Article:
Skip to main content
Press Release

Ozark, Greene County Men Sentenced for Conspiracy to Avoid Paying $585,000 in Federal Taxes

For Immediate Release
U.S. Attorney's Office, Western District of Missouri

SPRINGFIELD, Mo. – Tammy Dickinson, United States Attorney for the Western District of Missouri, announced that an Ozark, Mo., man and a Greene County, Mo., man were sentenced in federal court today for their roles in a conspiracy to avoid paying more than $585,000 in federal taxes.

 

Wesley Vernon Delport, 70, of Ozark, Mo., was sentenced by U.S. District Judge M. Douglas Harpool to three years and 10 months in federal prison without parole. The court also ordered Delport to pay a $5,000 fine and to pay $585,733 in restitution to the IRS. Co-defendant Alton Louis Vaughn, Sr., 59, of Greene County, was sentenced to three years and six months in federal prison without parole. The court also ordered Vaughn to pay $585,733 in restitution to the IRS and $3,595 restitution to one of his individual victims.

 

Delport and Vaughn each pleaded guilty to their roles in a conspiracy to defraud the United States by impeding the lawful government functions of the Internal Revenue Service in the ascertainment, computation, assessment, and collection of federal taxes.

 

Delport was the owner of Abundant Health & Wellness, a business described as a holistic health clinic, located in Springfield. Between Jan. 1, 2004, and Dec. 31, 2013, Delport received a total of approximately $4.7 million in gross receipts for Abundant Health & Wellness, which he did not report to the IRS as required by law and upon which he did not pay taxes.

 

Delport conspired with co-defendant Alton Louis Vaughn, Sr., 58, of Greene County, in an attempt to avoid paying taxes on approximately $4.7 million in business receipts. Vaughn, who is self-employed, derived a portion of his income from assisting in the preparation of federal income tax returns, advising taxpayers regarding their dealings with the IRS, and representing others in their dealings with the IRS. Vaughn has pleaded guilty to participating with Delport in the conspiracy.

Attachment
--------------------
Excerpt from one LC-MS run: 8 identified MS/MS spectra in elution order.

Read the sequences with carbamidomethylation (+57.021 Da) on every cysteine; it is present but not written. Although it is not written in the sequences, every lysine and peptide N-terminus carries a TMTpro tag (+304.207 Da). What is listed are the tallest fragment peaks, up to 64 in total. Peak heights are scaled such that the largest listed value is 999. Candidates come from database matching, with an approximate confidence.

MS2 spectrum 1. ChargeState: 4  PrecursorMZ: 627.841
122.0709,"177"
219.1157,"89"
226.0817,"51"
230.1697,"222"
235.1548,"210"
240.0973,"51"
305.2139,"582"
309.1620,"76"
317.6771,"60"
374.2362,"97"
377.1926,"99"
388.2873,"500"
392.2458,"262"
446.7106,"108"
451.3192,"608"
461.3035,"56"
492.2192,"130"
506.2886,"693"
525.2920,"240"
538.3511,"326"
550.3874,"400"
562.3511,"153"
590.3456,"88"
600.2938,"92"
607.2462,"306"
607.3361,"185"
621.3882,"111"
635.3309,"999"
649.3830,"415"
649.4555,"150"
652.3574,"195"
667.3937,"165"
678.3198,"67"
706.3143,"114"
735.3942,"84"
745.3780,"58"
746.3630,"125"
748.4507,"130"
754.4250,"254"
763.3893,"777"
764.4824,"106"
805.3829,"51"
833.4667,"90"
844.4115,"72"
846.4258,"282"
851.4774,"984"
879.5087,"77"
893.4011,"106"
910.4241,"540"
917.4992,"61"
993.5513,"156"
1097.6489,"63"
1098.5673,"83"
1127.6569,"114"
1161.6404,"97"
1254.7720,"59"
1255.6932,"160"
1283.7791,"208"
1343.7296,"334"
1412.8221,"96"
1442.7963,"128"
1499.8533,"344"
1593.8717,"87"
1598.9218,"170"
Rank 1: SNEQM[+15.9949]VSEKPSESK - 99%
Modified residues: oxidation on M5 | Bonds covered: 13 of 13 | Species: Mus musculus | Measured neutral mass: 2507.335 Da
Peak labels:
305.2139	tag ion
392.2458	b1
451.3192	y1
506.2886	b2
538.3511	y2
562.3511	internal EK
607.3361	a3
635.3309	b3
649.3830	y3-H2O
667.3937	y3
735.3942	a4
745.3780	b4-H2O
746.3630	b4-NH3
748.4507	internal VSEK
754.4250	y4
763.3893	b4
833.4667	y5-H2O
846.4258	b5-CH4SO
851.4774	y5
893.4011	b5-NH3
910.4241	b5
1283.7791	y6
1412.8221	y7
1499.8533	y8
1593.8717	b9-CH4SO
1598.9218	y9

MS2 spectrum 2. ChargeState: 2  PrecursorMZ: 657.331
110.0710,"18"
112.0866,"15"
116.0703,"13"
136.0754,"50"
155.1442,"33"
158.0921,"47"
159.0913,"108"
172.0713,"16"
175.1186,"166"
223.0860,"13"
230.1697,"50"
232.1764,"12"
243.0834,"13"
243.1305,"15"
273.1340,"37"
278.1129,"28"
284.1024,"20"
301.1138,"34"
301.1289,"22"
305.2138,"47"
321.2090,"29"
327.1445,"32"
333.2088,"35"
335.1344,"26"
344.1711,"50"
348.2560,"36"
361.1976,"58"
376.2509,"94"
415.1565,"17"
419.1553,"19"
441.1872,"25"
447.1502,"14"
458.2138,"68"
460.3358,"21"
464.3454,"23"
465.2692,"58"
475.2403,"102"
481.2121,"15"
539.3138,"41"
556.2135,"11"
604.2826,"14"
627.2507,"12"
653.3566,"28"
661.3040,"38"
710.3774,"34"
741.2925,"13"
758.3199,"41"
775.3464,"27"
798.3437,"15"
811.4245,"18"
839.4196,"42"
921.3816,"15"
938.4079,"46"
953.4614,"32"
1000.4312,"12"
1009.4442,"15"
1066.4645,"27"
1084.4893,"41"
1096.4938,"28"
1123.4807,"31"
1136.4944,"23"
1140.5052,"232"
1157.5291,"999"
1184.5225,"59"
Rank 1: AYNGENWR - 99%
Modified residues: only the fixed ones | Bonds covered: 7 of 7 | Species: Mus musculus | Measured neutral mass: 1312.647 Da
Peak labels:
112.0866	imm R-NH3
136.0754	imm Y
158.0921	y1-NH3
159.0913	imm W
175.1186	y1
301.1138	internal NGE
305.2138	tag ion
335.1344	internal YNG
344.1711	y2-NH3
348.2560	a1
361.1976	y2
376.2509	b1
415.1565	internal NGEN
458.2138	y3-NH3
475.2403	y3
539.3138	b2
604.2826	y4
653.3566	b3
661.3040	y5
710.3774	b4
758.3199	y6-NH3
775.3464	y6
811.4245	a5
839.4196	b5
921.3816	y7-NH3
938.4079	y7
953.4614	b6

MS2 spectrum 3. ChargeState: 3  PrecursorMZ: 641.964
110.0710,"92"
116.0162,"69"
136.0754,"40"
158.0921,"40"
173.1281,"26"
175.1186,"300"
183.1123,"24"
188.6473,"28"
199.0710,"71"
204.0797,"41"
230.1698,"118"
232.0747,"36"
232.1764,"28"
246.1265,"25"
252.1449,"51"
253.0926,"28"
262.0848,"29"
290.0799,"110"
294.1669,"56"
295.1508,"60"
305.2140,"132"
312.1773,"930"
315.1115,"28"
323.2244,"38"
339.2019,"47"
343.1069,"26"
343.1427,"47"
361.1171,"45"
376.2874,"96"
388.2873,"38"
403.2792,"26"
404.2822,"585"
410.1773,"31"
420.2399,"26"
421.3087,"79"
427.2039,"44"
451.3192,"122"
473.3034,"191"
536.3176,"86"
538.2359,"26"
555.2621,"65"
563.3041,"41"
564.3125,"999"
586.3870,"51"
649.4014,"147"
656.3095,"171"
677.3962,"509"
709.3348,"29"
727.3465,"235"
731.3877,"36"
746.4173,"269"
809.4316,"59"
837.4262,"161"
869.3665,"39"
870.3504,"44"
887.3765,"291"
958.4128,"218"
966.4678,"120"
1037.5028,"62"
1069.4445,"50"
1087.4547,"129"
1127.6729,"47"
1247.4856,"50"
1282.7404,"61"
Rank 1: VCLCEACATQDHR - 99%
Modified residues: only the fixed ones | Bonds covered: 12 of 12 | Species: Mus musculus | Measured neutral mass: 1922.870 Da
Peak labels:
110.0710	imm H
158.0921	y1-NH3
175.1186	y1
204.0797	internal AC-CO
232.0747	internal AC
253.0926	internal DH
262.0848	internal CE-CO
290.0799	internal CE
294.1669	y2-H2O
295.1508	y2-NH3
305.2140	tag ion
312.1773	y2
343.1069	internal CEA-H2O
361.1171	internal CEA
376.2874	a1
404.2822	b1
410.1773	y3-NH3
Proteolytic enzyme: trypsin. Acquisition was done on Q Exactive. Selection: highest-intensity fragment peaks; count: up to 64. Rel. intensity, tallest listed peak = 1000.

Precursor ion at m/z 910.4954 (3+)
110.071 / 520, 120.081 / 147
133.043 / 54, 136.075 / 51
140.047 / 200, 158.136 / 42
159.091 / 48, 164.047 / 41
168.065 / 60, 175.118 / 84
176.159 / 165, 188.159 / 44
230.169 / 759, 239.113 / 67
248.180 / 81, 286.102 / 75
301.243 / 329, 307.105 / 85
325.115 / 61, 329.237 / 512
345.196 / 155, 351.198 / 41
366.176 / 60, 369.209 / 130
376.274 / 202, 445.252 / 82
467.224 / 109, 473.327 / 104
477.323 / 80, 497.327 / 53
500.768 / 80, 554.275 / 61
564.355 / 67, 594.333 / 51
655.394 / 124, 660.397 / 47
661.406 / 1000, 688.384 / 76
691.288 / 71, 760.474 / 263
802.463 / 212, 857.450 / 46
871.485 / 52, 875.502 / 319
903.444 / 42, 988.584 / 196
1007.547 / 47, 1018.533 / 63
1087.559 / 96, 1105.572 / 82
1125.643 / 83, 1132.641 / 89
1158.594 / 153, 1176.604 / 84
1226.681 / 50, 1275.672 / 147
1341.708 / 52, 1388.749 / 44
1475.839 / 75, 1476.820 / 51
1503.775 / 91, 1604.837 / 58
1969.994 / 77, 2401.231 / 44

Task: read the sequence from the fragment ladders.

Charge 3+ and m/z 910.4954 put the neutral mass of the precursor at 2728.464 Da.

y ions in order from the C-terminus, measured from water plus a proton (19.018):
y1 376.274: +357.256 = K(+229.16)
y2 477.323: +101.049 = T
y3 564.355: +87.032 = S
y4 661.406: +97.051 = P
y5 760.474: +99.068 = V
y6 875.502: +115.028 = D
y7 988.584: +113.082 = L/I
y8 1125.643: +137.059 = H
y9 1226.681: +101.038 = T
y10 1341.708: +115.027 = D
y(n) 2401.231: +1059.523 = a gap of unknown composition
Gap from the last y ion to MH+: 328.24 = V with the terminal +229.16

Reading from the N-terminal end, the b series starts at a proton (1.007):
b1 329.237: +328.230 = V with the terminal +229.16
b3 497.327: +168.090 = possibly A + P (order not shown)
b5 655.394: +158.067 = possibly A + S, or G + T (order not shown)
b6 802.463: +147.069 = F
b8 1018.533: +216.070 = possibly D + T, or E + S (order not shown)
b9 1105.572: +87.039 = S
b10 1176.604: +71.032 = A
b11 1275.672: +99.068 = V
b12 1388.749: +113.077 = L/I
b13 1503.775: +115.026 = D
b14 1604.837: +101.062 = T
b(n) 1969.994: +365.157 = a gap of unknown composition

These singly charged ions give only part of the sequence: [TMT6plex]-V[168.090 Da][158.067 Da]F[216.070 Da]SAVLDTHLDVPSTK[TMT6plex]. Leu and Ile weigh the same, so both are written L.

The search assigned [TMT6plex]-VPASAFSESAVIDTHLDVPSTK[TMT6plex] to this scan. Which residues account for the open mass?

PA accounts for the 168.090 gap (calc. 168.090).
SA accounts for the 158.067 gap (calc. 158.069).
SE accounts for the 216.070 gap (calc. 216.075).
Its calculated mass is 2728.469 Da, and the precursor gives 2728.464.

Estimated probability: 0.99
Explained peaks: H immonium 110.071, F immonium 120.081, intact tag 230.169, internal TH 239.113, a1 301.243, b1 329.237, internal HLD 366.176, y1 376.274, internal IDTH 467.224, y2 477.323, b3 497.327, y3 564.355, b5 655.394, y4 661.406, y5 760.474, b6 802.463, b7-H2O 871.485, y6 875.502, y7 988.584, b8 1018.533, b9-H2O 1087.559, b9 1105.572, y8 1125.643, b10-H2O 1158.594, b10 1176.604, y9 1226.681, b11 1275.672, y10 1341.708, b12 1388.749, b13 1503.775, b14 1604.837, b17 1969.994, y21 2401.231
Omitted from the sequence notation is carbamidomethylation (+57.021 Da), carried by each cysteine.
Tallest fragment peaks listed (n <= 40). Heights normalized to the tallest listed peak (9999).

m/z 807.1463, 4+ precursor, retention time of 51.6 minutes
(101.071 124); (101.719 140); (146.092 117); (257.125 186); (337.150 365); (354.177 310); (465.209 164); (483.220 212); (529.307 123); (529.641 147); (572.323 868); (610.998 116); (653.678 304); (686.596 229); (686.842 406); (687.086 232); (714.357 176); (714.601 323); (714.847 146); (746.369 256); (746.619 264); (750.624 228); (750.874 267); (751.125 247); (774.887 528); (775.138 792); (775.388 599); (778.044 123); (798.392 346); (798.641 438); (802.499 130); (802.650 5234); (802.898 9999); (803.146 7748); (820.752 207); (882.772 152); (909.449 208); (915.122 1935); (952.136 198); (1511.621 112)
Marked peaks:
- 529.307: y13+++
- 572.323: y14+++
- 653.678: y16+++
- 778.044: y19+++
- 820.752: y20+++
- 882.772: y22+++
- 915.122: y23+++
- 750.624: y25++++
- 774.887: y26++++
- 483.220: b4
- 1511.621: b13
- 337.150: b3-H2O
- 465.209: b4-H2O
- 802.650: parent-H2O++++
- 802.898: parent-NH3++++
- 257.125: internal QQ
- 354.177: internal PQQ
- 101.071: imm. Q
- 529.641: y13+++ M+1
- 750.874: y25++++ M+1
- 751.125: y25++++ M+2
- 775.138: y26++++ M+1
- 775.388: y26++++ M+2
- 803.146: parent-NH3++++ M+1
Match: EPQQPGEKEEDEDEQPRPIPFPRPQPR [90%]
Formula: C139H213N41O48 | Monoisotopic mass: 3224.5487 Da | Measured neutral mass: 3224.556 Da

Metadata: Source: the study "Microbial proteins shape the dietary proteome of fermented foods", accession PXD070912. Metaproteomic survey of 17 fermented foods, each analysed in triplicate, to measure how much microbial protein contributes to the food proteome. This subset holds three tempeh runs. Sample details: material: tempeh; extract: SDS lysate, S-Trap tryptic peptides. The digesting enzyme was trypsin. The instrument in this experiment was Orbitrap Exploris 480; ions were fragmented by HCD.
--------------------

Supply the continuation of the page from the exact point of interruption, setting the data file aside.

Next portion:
In order to avoid paying taxes on his income, Delport purported to create an entity called The Shammah Foundation in the state of Washington on May 7, 2001. Delport described the purpose of The Shammah Foundation as “to do whatever will promote the Kingdom Of God, All Righteousness and the principles of Liberty and Justice.” Delport transferred a total of approximately $382,000 over a four-year period from Abundant Health & Wellness accounts to a bank account he controlled, held in the name The Shammah Foundation. Delport used The Shammah Foundation bank account to pay his personal expenses, without reporting those funds used for his personal expenses to the IRS as income, or paying any taxes.

 

Delport admitted that, on several occasions, he submitted documents to the IRS consisting of lengthy and frivolous arguments in order to impede and delay an IRS examination of his tax liability. Delport also admitted that he attempted to place his funds and assets beyond the reach of IRS collection efforts.

 

To impede a criminal investigation of Delport, Vaughn and Delport falsely reported to the Treasury Inspector General for Tax Administration that an IRS Revenue Officer and an IRS criminal investigator had coerced, intimidated and threatened Delport.

 

Delport and Vaughn also attempted to impede a federal grand jury in its investigation of Delport by refusing to comply with federal grand jury subpoenas for tax and business records, by sending correspondence to the U.S. Attorney’s Office falsely stating that an IRS Revenue Officer had personally seized and collected all of Delport’s original income documents for the years 2003 through 2009, and by Vaughn falsely testifying before the grand jury.

 

Delport and Vaughn admitted that they also attempted to impede a federal grand jury in its investigation by counseling an employee of Abundant Health & Wellness to refuse to testify before the grand jury, and by providing her with a written statement (which contained an inaccurate statement of the law) to read to the grand jury in lieu of complying with her legal obligation to testify.

 

This case was prosecuted by Assistant U.S. Attorney Steven M. Mohlhenrich. It was investigated by IRS-Criminal Investigation and the Treasury Inspector General for Tax Administration.

Updated March 2, 2016

Topic
Tax